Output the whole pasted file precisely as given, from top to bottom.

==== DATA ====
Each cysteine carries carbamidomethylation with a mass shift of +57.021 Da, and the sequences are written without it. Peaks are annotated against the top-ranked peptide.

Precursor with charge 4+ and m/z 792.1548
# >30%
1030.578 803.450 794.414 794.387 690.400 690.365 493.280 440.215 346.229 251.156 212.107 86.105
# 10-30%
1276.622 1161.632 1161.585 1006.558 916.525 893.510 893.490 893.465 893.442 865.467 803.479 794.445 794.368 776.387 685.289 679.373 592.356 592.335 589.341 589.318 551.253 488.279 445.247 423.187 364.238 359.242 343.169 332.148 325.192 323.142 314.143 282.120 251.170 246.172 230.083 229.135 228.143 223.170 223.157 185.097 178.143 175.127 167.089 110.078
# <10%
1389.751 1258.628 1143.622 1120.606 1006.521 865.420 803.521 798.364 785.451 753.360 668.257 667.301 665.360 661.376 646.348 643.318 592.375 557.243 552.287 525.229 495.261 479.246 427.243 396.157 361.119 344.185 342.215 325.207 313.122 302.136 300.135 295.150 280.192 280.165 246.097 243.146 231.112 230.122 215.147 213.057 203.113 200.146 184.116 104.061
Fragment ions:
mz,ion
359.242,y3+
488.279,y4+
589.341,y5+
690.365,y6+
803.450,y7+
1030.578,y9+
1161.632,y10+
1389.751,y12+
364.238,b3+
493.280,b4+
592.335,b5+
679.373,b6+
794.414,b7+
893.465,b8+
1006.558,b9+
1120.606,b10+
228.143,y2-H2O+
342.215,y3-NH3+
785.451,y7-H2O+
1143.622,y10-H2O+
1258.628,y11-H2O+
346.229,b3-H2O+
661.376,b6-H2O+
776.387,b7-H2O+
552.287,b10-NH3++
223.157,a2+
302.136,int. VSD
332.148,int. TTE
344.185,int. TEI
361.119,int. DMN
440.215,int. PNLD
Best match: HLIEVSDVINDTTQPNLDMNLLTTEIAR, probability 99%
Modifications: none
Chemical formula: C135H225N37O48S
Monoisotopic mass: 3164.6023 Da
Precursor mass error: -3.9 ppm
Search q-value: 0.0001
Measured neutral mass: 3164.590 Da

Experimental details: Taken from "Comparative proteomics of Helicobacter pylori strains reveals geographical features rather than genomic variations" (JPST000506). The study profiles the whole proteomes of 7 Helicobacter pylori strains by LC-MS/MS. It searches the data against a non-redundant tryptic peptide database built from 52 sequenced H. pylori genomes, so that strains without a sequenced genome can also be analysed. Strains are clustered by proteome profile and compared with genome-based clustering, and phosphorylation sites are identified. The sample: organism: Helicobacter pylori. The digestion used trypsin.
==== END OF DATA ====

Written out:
Each cysteine carries carbamidomethylation with a mass shift of +57.021 Da, and the sequences are written without it. Peaks are annotated against the top-ranked peptide.

Precursor with charge 4+ and m/z 792.1548
# >30%
1030.578 803.450 794.414 794.387 690.400 690.365 493.280 440.215 346.229 251.156 212.107 86.105
# 10-30%
1276.622 1161.632 1161.585 1006.558 916.525 893.510 893.490 893.465 893.442 865.467 803.479 794.445 794.368 776.387 685.289 679.373 592.356 592.335 589.341 589.318 551.253 488.279 445.247 423.187 364.238 359.242 343.169 332.148 325.192 323.142 314.143 282.120 251.170 246.172 230.083 229.135 228.143 223.170 223.157 185.097 178.143 175.127 167.089 110.078
# <10%
1389.751 1258.628 1143.622 1120.606 1006.521 865.420 803.521 798.364 785.451 753.360 668.257 667.301 665.360 661.376 646.348 643.318 592.375 557.243 552.287 525.229 495.261 479.246 427.243 396.157 361.119 344.185 342.215 325.207 313.122 302.136 300.135 295.150 280.192 280.165 246.097 243.146 231.112 230.122 215.147 213.057 203.113 200.146 184.116 104.061
Fragment ions:
mz,ion
359.242,y3+
488.279,y4+
589.341,y5+
690.365,y6+
803.450,y7+
1030.578,y9+
1161.632,y10+
1389.751,y12+
364.238,b3+
493.280,b4+
592.335,b5+
679.373,b6+
794.414,b7+
893.465,b8+
1006.558,b9+
1120.606,b10+
228.143,y2-H2O+
342.215,y3-NH3+
785.451,y7-H2O+
1143.622,y10-H2O+
1258.628,y11-H2O+
346.229,b3-H2O+
661.376,b6-H2O+
776.387,b7-H2O+
552.287,b10-NH3++
223.157,a2+
302.136,int. VSD
332.148,int. TTE
344.185,int. TEI
361.119,int. DMN
440.215,int. PNLD
Best match: HLIEVSDVINDTTQPNLDMNLLTTEIAR, probability 99%
Modifications: none
Chemical formula: C135H225N37O48S
Monoisotopic mass: 3164.6023 Da
Precursor mass error: -3.9 ppm
Search q-value: 0.0001
Measured neutral mass: 3164.590 Da

Experimental details: Taken from "Comparative proteomics of Helicobacter pylori strains reveals geographical features rather than genomic variations" (JPST000506). The study profiles the whole proteomes of 7 Helicobacter pylori strains by LC-MS/MS. It searches the data against a non-redundant tryptic peptide database built from 52 sequenced H. pylori genomes, so that strains without a sequenced genome can also be analysed. Strains are clustered by proteome profile and compared with genome-based clustering, and phosphorylation sites are identified. The sample: organism: Helicobacter pylori. The digestion used trypsin.